A Look at Current Children's Book Trends

by Laura Backes, Children's Book Insider

In the constantly-changing world of children’s bookpublishing, it’s often hard to keep up with what’s hot.While strong writing and an author’s passion for the subjectwill always prevail, here are some areas where editors arecurrently buying:

Poetry is more prevalent than in years past, especiallycollections from a single author with a theme or hook. Check outBehind the Wheel: Poems About Driving by Janet Wong (McElderry)and An Old Shell: Poems of the Galapagos by Tony Johnston,illustrated with photos by Tom Pohrt (FSG). The latter also fallsunder the multicultural and nonfiction categories.

While the market appears to be saturated with folktales, storycollections are still popular (such as Grandmothers’ Stories:Wise Woman Tales from Many Cultures by Burleigh Muten and SianBailey, from Barefoot Books) and folktales from less-familiarcultures (Aaron Shepard’s Forty Fortunes: A Tale of Iran,illustrated by Alisher Dianov, from Clarion Books).

Board books and picture books with short texts for childrenunder five years old are booming in both fiction and nonfiction.

Picture books for ages four to eight are still going strong,especially silly, wacky stories. Despite what you’ve heardrecently at writers’ conferences, talking animals seem to beback in style, as long as the characters have very strong,distinct personalities (realistic and humorous stories aboutbears are the most popular).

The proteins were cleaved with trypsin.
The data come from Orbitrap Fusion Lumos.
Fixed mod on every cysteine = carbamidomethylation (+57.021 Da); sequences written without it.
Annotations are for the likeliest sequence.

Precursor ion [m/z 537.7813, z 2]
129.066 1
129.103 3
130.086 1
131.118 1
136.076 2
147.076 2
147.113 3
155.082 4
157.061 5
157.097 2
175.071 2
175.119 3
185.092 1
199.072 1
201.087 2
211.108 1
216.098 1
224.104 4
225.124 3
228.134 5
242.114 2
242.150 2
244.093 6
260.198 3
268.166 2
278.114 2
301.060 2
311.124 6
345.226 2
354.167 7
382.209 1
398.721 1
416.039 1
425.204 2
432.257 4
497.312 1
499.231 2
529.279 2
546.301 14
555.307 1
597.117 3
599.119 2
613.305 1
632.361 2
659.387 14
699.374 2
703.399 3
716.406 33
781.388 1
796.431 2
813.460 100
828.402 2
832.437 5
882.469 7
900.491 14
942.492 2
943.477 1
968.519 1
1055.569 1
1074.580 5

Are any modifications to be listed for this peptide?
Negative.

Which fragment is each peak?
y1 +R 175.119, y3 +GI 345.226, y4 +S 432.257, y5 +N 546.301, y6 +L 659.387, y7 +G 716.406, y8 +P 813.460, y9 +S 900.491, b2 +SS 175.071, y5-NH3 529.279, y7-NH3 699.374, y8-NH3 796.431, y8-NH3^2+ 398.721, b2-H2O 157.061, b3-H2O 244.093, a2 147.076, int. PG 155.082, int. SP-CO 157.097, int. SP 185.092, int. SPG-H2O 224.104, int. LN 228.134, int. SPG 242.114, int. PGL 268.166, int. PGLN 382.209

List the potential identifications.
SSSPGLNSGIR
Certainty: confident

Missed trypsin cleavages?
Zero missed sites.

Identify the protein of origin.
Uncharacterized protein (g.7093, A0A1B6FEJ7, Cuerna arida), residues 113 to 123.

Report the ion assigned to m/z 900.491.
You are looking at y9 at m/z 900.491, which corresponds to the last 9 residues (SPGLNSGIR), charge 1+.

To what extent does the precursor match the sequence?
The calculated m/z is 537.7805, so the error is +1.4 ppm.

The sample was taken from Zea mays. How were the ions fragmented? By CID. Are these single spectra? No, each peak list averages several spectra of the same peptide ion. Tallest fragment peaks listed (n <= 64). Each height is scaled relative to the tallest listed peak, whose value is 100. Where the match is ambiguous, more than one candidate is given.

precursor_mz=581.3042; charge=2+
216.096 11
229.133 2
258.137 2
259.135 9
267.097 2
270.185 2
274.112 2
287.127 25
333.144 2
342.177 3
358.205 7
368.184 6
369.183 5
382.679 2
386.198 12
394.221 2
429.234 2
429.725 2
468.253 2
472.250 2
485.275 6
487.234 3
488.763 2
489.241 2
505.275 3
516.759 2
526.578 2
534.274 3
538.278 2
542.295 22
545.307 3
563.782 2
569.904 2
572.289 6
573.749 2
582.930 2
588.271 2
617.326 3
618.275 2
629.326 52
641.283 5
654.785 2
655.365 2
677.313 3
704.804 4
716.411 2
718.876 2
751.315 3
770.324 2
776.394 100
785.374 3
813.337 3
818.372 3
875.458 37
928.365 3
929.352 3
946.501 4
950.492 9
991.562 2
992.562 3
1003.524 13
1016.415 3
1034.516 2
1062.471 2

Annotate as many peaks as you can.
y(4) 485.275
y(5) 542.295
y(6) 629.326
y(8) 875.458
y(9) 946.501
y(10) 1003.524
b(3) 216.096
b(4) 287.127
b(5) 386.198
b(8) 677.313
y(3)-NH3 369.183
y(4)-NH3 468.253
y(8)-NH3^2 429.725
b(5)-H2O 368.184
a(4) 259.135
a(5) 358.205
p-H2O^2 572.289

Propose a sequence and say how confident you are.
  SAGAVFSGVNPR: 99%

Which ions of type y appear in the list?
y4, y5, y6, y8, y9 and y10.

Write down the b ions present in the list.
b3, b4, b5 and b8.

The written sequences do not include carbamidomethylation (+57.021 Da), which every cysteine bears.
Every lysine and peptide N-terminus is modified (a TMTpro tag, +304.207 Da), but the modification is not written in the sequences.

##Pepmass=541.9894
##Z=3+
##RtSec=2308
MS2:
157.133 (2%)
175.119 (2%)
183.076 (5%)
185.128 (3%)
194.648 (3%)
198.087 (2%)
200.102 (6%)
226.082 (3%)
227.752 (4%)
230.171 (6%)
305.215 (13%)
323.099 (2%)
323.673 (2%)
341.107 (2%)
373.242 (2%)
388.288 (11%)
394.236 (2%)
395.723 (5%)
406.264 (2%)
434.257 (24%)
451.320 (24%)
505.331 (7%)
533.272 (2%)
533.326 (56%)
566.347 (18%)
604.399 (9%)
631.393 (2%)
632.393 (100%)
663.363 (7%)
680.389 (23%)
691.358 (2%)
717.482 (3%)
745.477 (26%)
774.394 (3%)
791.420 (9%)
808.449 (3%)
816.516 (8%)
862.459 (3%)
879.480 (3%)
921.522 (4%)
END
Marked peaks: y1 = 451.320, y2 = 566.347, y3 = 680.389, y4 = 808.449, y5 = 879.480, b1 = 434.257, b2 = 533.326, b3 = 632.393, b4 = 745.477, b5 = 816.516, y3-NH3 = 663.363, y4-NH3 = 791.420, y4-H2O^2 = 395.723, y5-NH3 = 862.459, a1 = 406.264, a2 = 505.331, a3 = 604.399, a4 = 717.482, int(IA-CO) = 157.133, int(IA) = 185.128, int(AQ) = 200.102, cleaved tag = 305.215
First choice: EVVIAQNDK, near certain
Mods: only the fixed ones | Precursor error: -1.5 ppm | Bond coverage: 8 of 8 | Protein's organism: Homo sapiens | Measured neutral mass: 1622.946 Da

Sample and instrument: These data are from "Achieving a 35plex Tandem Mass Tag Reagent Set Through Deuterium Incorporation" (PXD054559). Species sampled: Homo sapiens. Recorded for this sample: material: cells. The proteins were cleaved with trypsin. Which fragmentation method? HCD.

Stories with dragons, wizards, gnomes and other mythicalcreatures abound (possibly because of the success of the HarryPotter books). I’ve seen several books about fathers andtheir relationship with their children. Also, books that combinefiction and nonfiction are a new way to teach subjects such ashistory, biography or art (as with Neil Waldman’s The StarryNight published by Boyds Mills Press, about a boy who meetsVincent Van Gogh in Central Park).

Historical fiction is still big for middle grade readers,though lengthy series seem to be giving way to single titles andshorter series (three or four books). Biographies, humorouscontemporary stories, and mysteries (especially historical oradventure/mysteries) are always hot. I think fantasy for this agegroup will be the next big trend.

Young adult fiction is stronger than it has been for years,with time-travel, fantasy, adventure, problem novels, andrealistic contemporary fiction topping the list.

Editors have expressed a need for more creative nonfiction forall ages. Board books and young picture books favor subjects fromchildren’s everyday life (pets, backyard nature, how theirbodies work). For all ages, instead of covering a broad subject,focus on an interesting or unexplored aspect of the topic.

Examples of creative nonfiction include Bananas! by JacquelineFarmer, illustrated by Page Eastburn O’Rourke (Charlesbridge,all ages), Lost Treasures of the Inca by Peter Lourie (BoydsMills Press, age 8-up), and One- Room School by Raymond Bial (HoughtonMifflin, ages 8-12).